As I will explain at greater length below, modern people experience their world on different levels. As Winton Marsalis put it, explaining a distinctively modern American form of music, "Everything is always going on, all of the time." Kafka represents all of these levels of experience in his novel. This leads him to write a deliberately uninterpretable parable, in the sense that there exists no single account, distinct from the story itself, which can adequately capture the conflicting perspectives and experiences embedded in the tale, and which most fairly reveals our actual concrete experience of the world. The novel is thus impervious to any one "systematic interpretation":

For what Kafka has done as a writer is to fuse into a unique literary style all the discrete elements of modern experience[,] ... elements which in our daily life are fragmented and incoherent, although never wholly absent. In The Trial Kafka welds into a continuous associative chain the daily bureaucratic routine of Josef K.; the stylizations of a court of law; and the primitive, almost superstitious level of existence at which humanity, fearing the chaotic freedom of its own consciousness, generated the notion of Law in the first place.

Much like the contemporary American trial at its best, The Trial seeks to show what cannot otherwise be said and is designed to prevent reductionist reinterpretations. We come away from the novel with an understanding that cannot be reformulated in more theoretical language. And so it is imperative to begin with an account of the story itself.

The title of Kafka's masterpiece is Der Process. Though I shall follow convention here, "The Trial" is in many ways a misleading translation. As Miriam Damaska explains, continental procedure does not have an institution that directly parallels an American trial. The latter is a relatively compressed and plenary event, with only rare interlocutory interventions by higher courts, at the end of which a judgment is entered. In continental procedure, there are no such sharp discontinuities. The appellate court frequently intervenes in the proceedings in the trial court. There are seldom temporally discrete trials. Rather, the "process," which is tightly controlled by the examining magistrate, continues on as a kind of investigation, punctuated by hearings, until the magistrate thinks he has enough to decide the case. Kafka exaggerates these features of continental procedure for effect. His "process" is relatively "informal" but moves relentlessly, like a very fast-flowing glacier. (It's over in exactly one year, from K.'s arrest to his execution ... or murder.) In a key scene late in the book, a priest, who turns out to be a prison chaplain and apologist for the law, tells K., "The judgment is simply delivered at some point; the proceedings gradually merge into the judgment" (213). K.'s lawyer tells another anxious client that "in some cases the final judgment comes unexpectedly from some chance person at some random moment" (197). Further, much of the dialogue in the novel makes more sense if the American reader simply substitutes "process" for "trial," since the latter term cannot but carry its local associations.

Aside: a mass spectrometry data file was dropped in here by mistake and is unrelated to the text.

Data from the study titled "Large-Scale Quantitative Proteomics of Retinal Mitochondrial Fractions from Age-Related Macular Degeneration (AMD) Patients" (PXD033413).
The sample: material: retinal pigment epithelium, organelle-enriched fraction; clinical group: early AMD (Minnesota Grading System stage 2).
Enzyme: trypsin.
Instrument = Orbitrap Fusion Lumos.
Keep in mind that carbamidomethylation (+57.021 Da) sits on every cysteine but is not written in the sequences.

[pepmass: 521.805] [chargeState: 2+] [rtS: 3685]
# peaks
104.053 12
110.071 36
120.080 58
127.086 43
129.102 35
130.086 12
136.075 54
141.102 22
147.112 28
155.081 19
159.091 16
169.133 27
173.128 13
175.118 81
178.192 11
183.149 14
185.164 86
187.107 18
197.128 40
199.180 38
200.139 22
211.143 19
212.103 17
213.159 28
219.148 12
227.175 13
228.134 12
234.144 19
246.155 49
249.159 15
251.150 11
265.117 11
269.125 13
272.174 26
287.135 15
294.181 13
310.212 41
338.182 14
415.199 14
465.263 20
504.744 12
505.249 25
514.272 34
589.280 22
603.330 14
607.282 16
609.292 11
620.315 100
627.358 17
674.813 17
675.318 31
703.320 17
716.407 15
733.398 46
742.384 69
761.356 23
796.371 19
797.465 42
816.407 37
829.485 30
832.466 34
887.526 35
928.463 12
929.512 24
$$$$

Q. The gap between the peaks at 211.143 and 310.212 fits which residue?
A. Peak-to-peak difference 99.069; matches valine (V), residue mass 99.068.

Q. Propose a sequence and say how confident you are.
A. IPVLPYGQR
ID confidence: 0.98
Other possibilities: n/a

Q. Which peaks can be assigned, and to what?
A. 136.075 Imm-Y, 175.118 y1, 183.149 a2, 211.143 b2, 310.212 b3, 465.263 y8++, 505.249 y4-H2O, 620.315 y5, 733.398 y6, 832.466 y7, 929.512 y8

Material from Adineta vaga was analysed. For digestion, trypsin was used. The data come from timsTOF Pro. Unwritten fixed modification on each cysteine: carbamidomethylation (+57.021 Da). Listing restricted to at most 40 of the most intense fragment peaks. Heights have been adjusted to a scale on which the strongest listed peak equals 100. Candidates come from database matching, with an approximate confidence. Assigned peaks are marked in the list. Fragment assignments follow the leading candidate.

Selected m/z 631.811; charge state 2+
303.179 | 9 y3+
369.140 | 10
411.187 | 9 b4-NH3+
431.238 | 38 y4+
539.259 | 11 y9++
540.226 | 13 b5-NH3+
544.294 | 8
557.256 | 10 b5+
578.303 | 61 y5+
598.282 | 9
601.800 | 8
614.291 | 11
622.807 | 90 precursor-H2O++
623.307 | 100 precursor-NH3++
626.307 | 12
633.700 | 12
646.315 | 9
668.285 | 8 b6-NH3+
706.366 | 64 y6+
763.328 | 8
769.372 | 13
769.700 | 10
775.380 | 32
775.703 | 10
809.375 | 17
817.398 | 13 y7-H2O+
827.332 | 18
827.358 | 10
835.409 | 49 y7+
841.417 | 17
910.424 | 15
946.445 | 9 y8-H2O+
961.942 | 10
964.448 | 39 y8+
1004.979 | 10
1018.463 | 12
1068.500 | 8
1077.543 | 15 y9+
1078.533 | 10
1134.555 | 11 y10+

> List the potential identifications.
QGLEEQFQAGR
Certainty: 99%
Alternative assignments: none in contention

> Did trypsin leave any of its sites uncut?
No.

The Plot of The Trial